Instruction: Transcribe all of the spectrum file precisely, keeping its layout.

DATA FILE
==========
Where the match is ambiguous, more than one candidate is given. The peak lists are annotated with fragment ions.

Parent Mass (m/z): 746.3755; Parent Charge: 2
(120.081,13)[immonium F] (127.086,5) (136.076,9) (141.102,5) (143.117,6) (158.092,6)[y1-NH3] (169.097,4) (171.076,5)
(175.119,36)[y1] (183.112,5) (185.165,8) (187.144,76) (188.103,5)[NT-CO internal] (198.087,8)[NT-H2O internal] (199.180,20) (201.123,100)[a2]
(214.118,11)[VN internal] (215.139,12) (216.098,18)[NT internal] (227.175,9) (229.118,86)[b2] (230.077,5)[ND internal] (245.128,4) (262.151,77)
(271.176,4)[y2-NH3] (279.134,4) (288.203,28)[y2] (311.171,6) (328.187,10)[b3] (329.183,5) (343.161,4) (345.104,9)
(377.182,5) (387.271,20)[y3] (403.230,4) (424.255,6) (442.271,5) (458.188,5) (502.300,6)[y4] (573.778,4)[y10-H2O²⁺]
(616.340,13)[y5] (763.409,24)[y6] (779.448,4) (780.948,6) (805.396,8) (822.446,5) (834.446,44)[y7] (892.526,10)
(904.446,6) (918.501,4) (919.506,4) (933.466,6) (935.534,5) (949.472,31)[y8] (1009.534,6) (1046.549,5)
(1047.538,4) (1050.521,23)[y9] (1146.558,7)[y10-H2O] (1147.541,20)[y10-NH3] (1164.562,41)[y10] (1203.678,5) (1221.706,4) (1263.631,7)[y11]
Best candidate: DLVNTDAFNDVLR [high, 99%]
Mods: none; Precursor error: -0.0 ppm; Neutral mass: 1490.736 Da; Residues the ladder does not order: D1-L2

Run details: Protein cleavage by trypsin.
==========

Where the match is ambiguous, more than one candidate is given. The peak lists are annotated with fragment ions.

Parent Mass (m/z): 746.3755; Parent Charge: 2
(120.081,13)[immonium F] (127.086,5) (136.076,9) (141.102,5) (143.117,6) (158.092,6)[y1-NH3] (169.097,4) (171.076,5)
(175.119,36)[y1] (183.112,5) (185.165,8) (187.144,76) (188.103,5)[NT-CO internal] (198.087,8)[NT-H2O internal] (199.180,20) (201.123,100)[a2]
(214.118,11)[VN internal] (215.139,12) (216.098,18)[NT internal] (227.175,9) (229.118,86)[b2] (230.077,5)[ND internal] (245.128,4) (262.151,77)
(271.176,4)[y2-NH3] (279.134,4) (288.203,28)[y2] (311.171,6) (328.187,10)[b3] (329.183,5) (343.161,4) (345.104,9)
(377.182,5) (387.271,20)[y3] (403.230,4) (424.255,6) (442.271,5) (458.188,5) (502.300,6)[y4] (573.778,4)[y10-H2O²⁺]
(616.340,13)[y5] (763.409,24)[y6] (779.448,4) (780.948,6) (805.396,8) (822.446,5) (834.446,44)[y7] (892.526,10)
(904.446,6) (918.501,4) (919.506,4) (933.466,6) (935.534,5) (949.472,31)[y8] (1009.534,6) (1046.549,5)
(1047.538,4) (1050.521,23)[y9] (1146.558,7)[y10-H2O] (1147.541,20)[y10-NH3] (1164.562,41)[y10] (1203.678,5) (1221.706,4) (1263.631,7)[y11]
Best candidate: DLVNTDAFNDVLR [high, 99%]
Mods: none; Precursor error: -0.0 ppm; Neutral mass: 1490.736 Da; Residues the ladder does not order: D1-L2

Run details: Protein cleavage by trypsin.